Moulvibazaar demographics

Maa will conduct the HS model pilot in Moulvibazaar, Bangladesh. Moulvibazaar is a South Eastern district in Sylhet, composed of seven sub-districts or upazilas: Moulvibazaar Sadar, Barlekha, Juri, Srimangal, Kulaora, Rajnagar and Kamalganj. The total population count for this district is 1.9 million and the population is 690 people/km2 (BBS, 2013). This is extremely high and suggests that there must be a large population living in overcrowded households. The majority of the Moulvibazaari population are Bengali, however there are a few indigenous tribes, such as the Manipuri and Khashia tribes, who do not speak Bengali. The literacy rate in Moulvibazaar is 51%. Unfortunately, an estimated 500,000 people in Moulvibazaar live under the poverty line, with another 18% living in extreme poverty.

The main source of income for families is through agricultural activities (Figure 2) and the region is very well known for its tea gardens.

Figure 2: Employment structure of Moulvibazaar. Adapted from Bangladesh Bureau of Statistics (2011).

Maternal healthcare in Moulvibazaar

Globally, it is estimated that 75% of women have access to routine healthcare facilities, but only 25% can access emergency care during the peripartum period. Moulvibazaar is the chosen village for the HS pilot study due to a number of reasons. Firstly, the MMR in Moulvibazaar is high and requires attention from the global health community. Secondly, Moulvibazaar has existing infrastructure which Maa can use, and key stakeholders are keen to help mothers in this region.

The biggest district hospital in Moulvibazaar is called Moulvibazaar Sadar Hospital and it has the resources to deal with Emergency Obstetric Cases (EmoC). These are usually complicated pregnancies which often require surgical interventions for safe delivery, such as caesarian sections. Other than this large health facility, there are smaller government-owned health facilities, however there is no information on the exact number of such facilities. What is known, however, is the total number of beds available for patients (not just pregnant women). Currently, 274 beds are available in the entire district with a population of 1.9 million people. There are an extra 407 beds available in 35 highly expensive private healthcare centres. Further, rural areas have a large shortage of doctors (discussed in Specialised doctors section) and this trend holds true for Moulvibazaar too. There are 102 doctors and 85 nurses available in government-owned hospitals and a further 109 doctors in private clinics. Evidently, there is a critical shortage of healthcare professionals in Moulvibazaar and Bangladesh in general.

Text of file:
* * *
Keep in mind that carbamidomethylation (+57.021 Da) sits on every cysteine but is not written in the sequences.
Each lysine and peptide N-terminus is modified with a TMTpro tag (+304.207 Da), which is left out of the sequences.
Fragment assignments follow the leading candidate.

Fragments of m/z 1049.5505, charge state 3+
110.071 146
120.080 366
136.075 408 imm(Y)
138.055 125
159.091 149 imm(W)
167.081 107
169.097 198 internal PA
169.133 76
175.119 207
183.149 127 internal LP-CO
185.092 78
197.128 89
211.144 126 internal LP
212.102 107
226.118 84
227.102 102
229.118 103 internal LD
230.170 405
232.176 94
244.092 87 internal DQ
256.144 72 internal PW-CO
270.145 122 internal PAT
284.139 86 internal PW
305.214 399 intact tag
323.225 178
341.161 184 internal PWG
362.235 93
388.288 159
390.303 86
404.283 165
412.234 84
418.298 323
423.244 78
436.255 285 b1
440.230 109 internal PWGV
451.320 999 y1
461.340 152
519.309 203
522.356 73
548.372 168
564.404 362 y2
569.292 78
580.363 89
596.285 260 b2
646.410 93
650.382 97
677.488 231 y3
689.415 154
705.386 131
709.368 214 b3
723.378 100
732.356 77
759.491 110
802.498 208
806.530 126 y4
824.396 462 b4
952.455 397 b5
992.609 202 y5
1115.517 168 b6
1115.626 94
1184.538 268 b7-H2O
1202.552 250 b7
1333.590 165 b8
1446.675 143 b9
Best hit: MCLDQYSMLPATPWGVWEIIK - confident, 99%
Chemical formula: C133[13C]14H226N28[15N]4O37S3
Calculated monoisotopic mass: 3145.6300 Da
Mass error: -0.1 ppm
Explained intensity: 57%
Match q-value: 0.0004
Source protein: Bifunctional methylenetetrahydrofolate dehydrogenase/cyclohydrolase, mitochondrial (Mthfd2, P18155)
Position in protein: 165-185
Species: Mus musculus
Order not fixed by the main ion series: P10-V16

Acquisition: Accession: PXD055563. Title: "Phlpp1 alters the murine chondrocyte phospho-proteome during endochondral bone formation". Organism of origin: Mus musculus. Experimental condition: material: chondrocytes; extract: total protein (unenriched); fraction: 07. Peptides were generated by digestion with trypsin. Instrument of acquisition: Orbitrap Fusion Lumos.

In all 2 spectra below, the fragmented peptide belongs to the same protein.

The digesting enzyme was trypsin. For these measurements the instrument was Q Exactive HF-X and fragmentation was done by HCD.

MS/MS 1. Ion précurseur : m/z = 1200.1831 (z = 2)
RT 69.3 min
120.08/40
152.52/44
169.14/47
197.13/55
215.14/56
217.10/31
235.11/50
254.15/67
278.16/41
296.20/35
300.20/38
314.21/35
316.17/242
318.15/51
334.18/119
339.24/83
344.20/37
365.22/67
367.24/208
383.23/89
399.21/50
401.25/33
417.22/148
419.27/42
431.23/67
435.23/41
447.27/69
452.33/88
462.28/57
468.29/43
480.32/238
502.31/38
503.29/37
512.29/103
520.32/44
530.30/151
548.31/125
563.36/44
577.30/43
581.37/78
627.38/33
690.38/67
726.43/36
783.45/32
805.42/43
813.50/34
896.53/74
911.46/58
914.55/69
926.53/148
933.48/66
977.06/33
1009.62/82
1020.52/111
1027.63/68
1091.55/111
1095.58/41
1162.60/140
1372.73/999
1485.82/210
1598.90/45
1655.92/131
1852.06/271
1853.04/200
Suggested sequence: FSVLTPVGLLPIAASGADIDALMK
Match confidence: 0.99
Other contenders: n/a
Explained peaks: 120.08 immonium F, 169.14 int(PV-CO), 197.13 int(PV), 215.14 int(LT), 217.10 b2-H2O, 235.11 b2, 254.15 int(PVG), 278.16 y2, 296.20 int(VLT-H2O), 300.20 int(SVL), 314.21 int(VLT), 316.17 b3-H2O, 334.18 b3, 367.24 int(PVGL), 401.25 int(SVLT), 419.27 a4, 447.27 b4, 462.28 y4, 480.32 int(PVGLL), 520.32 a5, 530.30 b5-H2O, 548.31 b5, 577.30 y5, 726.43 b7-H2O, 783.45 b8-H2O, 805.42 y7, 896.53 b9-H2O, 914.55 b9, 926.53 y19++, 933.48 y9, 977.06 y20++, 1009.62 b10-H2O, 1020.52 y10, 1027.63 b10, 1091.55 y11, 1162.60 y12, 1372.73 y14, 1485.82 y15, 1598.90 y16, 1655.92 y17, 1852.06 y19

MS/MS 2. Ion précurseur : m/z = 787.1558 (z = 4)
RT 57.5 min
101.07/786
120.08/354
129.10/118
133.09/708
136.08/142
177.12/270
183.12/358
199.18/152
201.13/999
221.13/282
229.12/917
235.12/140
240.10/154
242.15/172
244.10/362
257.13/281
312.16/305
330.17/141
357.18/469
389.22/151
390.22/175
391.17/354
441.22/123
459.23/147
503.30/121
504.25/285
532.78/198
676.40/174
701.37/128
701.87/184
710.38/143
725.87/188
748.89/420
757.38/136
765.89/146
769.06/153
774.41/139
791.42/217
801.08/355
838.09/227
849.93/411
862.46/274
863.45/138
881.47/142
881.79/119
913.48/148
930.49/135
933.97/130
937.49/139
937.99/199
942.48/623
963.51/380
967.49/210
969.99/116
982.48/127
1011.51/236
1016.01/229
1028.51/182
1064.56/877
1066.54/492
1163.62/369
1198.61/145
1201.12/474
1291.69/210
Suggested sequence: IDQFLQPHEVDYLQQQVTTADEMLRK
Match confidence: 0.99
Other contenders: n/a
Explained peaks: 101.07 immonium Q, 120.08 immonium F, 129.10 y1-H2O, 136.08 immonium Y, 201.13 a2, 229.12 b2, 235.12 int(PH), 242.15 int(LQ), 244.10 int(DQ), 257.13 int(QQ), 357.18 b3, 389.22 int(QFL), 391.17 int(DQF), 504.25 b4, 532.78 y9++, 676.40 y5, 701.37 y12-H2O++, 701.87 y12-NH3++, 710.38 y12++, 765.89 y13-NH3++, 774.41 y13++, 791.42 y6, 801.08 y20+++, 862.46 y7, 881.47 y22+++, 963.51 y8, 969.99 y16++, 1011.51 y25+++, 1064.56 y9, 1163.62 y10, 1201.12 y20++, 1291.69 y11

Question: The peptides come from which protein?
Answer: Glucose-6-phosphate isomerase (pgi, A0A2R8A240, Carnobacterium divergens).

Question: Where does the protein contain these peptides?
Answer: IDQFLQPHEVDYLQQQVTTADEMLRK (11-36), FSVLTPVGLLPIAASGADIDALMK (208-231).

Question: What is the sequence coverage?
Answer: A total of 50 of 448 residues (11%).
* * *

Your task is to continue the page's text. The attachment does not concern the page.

In 2017, BRAC noted that there are 47 Non-Governmental Organisations (NGO) operating in Moulvibazaar. Of these, there are two known NGOs working on improving maternal healthcare services; Bangladesh Rural Advancement Committee (BRAC) and The United Nations Population Fund (UNFPA). BRAC has 31 Shasthy kormis (senior health workers) and 325 Shasthya shebikas (health worker) in Moulvibazaar (See Health Brigade Members section). UNFPA have also very recently initiated a programme to increase the number of midwives in Moulvibazaar (see Midwives section).  

There is a lack of data and statistics on maternal health outcomes in Moulvibazaar. This is mainly due to the existence of a large population who are very hard to reach: the tea garden population. A new initiative, called the Maternal Death Surveillance Response (MDSR), was established in several Low- and Middle-Income Countries (LMICs), including Bangladesh. This is a tool to assist the collection of more comprehensive data on maternal mortality. Researchers went to Moulvibazaar to perform social and verbal autopsies. Figure 3 and 4 show that between 2011 and 2014, there were no significant changes in maternal mortality ratio (MMR) and neonatal mortality rate. This is in line with national figures, which show that MMR is stagnant in Bangladesh. However, these statistics do suggest that the MMR of Moulvibazaar is higher than the national average of 194 deaths per 100,000 live births. Interestingly, the MDSR report (2015) also explored the place of maternal death (Figure 5). A third of women died at home during birth, a third died on the way to a hospital and a third died in hospital. These locations of maternal death illustrate the barriers that exist for women to get good quality maternal healthcare. The 3-delay model explores this further.